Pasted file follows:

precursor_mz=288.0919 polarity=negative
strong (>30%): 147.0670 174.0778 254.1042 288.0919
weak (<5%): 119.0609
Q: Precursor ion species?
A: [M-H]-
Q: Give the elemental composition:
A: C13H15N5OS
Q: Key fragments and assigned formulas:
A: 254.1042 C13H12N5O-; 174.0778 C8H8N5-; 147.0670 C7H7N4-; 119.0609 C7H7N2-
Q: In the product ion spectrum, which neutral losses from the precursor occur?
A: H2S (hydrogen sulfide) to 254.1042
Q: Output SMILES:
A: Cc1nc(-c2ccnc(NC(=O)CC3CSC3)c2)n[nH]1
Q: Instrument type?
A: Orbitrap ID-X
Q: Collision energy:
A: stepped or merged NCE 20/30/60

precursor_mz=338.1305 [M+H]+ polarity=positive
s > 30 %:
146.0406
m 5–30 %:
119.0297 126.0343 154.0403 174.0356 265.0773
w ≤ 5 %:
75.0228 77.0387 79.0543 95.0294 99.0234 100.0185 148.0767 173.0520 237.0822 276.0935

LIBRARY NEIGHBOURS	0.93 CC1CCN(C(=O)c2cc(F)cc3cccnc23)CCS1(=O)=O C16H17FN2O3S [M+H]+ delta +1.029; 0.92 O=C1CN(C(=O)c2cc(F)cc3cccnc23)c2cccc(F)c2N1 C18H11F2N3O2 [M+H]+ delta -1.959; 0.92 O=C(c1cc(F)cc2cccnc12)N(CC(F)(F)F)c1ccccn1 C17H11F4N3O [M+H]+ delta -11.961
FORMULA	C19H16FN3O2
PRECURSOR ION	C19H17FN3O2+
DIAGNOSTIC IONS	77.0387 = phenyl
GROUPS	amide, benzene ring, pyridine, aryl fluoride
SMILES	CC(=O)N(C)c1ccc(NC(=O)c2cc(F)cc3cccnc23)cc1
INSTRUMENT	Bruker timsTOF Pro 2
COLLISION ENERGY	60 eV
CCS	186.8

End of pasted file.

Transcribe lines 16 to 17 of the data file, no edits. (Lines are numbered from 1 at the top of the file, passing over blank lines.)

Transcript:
Q: Collision energy:
A: stepped or merged NCE 20/30/60